At the same time, the house became a bustling meeting place for the local people, who talked and shared news while they waited patiently for their turn to grind or saw.
The factory continued in operation until the 1970s, even though in its last years it was only used as a mill. By then the father of the current owner had built an electric sawmill equipped with modern technology.
In 1998 restoration work began on the house, which lasted for four years. In January 2003, O Muíño de Pena opened its doors to the public once more, this time converted into a rural house for tourists. However, it still retains many of the marks left by previous activities, which are now displayed in a small local history museum. In this new phase, the place aims to not only offer a top hostelry and restaurant service, but it also attempts to convey to its guests the sober charm of artisan knowledge, the peaceful authenticity of the rural area, and the pleasant, relaxed atmosphere of a traditional community meeting place.
The dining room holds eighty diners and it is here that any breakfasts, lunches and dinners requested by guests will be served. Banquets can also be held, provided they are booked in advance. The room stands out because of its ceiling, in which thick old beams are visible, the old draining board and the bread oven, which has been carefully restored and now forms part of the fireplace. Above this typical Galician hearth you can see the traditional utensils used to bake bread. Amongst the furniture, of special interest is the china cupboard, where the glass and cutlery is kept, and the cupboard used for storing the crockery.
There is a living room above the dining room where the guests can access a small library and collection of films. There is a VHS machine, DVD player and digital TV with satellite connection.
O Muíño de Pena is home to an ethnographic museum, which gives the house its own character by bringing together the essence of its past. It also gives the council of O Pino its first and only museum.
Within the museum over eighty pieces are exhibited, representing the different trades performed when the house was a traditional work centre.
In the entrance are the mills. One was used to grind corn and the other for wheat. During restoration the stones of one of the mills have been left visible in order to better understand how it worked.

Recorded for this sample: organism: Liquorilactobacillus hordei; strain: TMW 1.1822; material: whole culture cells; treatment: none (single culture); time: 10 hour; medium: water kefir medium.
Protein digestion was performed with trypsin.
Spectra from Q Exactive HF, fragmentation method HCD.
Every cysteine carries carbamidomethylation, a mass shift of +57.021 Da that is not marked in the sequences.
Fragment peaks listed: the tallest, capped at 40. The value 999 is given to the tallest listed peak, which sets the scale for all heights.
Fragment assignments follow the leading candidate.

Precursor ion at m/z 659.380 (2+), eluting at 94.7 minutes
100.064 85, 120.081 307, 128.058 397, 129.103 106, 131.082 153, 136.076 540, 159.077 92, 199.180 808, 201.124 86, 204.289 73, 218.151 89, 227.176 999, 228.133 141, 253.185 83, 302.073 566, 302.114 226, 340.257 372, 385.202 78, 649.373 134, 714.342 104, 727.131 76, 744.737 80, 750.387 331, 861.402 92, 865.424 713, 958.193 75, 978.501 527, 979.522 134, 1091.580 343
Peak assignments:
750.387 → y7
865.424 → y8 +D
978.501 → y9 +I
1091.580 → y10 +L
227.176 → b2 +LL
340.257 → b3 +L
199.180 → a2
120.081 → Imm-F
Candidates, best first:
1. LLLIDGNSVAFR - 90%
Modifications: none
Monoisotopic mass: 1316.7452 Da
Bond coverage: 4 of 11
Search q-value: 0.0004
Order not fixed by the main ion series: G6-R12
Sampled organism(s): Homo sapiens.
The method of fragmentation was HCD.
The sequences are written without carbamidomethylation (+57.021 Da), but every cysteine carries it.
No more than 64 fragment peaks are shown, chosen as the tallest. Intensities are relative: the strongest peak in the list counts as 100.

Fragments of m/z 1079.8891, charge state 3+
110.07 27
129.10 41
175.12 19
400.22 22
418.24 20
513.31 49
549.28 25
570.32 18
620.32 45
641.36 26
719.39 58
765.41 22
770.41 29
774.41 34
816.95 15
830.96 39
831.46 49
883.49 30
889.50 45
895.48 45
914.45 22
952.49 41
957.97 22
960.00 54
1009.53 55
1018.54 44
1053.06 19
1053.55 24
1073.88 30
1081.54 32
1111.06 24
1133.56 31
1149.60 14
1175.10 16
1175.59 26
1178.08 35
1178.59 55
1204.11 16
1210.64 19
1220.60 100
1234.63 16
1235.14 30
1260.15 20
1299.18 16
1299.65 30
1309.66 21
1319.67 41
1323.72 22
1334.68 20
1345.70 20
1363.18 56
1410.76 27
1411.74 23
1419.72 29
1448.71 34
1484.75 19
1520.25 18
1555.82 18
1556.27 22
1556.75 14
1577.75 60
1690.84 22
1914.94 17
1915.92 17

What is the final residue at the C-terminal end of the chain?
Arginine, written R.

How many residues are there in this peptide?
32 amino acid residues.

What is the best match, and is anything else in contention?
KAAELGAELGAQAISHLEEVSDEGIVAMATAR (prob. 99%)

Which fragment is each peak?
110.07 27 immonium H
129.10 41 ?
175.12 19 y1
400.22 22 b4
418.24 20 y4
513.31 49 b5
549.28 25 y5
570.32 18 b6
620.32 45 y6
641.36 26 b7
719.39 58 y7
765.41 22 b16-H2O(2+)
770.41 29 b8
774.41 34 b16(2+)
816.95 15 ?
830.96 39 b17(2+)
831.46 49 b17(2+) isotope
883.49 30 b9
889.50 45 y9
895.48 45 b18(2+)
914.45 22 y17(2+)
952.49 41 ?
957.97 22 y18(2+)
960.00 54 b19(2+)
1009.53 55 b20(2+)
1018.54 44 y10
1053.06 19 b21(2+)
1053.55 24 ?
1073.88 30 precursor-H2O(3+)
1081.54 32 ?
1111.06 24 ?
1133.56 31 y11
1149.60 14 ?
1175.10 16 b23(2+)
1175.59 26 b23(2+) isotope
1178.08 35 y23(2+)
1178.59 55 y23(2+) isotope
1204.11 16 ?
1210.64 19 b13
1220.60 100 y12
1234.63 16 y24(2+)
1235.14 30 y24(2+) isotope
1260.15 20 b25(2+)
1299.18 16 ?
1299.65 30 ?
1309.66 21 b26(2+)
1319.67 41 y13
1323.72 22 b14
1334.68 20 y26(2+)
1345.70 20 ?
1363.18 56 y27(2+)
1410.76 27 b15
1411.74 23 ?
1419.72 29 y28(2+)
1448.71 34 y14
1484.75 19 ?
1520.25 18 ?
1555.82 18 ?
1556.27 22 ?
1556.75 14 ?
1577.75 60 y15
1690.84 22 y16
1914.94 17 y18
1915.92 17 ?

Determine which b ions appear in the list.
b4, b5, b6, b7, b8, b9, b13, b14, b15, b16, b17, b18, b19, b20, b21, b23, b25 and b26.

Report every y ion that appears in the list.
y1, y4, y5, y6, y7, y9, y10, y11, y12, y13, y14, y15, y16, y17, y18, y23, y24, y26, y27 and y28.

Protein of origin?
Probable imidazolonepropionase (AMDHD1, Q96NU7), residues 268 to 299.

On the landing are various objects: a collection of very old stones found during the restoration of the place, a Vietnamese rice mill; the old instruments used to measure grain (ferrados) and even Roman scales.
In the basement there is a mill wheel in perfect condition. On descending the small step we can see the axis which provided the force necessary for it to function. It worked in the following way: thanks to the waterfall, a turbine moved a primary axis, located where the mobile wheel now sits. The aforementioned axis set off the main one through a wide belt to which various pulleys were fixed. To these more belts were attached: some connected to the mills and others to the saw and the sanding machine, which were on a higher floor destined for carpentry tasks. The original saw remains, which is approximately 140 years old. Around it are various tools used to make linen, a task which was carried out over time through a fulling mill installed in the small meander in the river.
Finally, in a display case on the wall is a collection of tools used in the past for ironwork and woodwork.
If you would like more information about the working of the various mechanisms, or to consult old documents relating to the house, please do not hesitate to let the staff know, who would be delighted to answer any doubts or question.